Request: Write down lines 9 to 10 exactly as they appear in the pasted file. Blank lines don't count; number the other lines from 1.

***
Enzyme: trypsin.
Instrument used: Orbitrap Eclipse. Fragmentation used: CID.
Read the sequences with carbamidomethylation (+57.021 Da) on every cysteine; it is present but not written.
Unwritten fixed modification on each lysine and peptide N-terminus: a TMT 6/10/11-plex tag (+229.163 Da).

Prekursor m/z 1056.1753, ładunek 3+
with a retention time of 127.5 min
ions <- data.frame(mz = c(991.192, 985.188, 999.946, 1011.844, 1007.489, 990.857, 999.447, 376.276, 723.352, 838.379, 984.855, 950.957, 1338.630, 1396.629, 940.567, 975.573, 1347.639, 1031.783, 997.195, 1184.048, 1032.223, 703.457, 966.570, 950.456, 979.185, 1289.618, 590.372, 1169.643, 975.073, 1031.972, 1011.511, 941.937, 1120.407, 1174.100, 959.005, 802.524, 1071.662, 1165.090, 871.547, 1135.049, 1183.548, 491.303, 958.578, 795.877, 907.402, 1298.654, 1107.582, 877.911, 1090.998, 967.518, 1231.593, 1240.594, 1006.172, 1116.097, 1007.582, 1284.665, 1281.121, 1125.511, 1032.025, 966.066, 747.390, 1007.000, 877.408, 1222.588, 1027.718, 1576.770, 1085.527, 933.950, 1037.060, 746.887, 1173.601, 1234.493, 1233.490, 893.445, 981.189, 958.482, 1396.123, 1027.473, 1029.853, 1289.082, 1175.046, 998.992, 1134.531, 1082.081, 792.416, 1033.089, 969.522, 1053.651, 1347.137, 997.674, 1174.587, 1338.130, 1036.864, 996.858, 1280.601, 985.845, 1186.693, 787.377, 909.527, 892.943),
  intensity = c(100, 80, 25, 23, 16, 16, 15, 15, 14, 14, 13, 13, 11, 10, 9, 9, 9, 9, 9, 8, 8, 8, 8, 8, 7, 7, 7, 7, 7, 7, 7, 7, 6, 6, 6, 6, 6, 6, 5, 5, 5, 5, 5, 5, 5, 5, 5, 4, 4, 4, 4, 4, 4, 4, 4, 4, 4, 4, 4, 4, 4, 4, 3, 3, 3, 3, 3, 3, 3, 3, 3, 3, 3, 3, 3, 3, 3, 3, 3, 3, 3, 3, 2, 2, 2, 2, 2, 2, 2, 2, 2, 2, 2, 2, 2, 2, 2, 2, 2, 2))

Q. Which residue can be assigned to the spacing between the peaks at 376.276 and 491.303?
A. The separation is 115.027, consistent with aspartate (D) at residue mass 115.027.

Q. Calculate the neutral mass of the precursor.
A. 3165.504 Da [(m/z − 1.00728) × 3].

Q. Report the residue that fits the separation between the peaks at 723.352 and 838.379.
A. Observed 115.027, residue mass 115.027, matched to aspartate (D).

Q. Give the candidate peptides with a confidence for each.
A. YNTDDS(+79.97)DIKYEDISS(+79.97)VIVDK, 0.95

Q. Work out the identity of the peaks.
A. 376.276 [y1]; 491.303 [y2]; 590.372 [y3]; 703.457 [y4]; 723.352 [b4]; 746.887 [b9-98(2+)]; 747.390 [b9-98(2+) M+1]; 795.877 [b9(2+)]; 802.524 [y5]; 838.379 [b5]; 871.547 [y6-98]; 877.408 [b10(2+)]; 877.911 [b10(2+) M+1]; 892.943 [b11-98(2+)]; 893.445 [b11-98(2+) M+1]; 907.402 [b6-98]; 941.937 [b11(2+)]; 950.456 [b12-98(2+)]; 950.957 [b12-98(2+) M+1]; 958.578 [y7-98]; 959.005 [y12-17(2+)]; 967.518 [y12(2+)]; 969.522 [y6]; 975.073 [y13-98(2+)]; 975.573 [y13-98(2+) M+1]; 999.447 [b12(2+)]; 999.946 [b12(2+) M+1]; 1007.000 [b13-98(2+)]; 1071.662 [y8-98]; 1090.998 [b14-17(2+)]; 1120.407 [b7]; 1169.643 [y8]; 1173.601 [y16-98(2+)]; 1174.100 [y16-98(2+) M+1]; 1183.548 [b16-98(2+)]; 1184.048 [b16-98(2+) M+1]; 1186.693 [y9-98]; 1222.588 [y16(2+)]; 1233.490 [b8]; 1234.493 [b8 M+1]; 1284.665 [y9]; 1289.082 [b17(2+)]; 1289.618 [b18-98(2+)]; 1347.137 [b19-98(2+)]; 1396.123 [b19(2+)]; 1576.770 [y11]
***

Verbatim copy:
Q. Which residue can be assigned to the spacing between the peaks at 376.276 and 491.303?
A. The separation is 115.027, consistent with aspartate (D) at residue mass 115.027.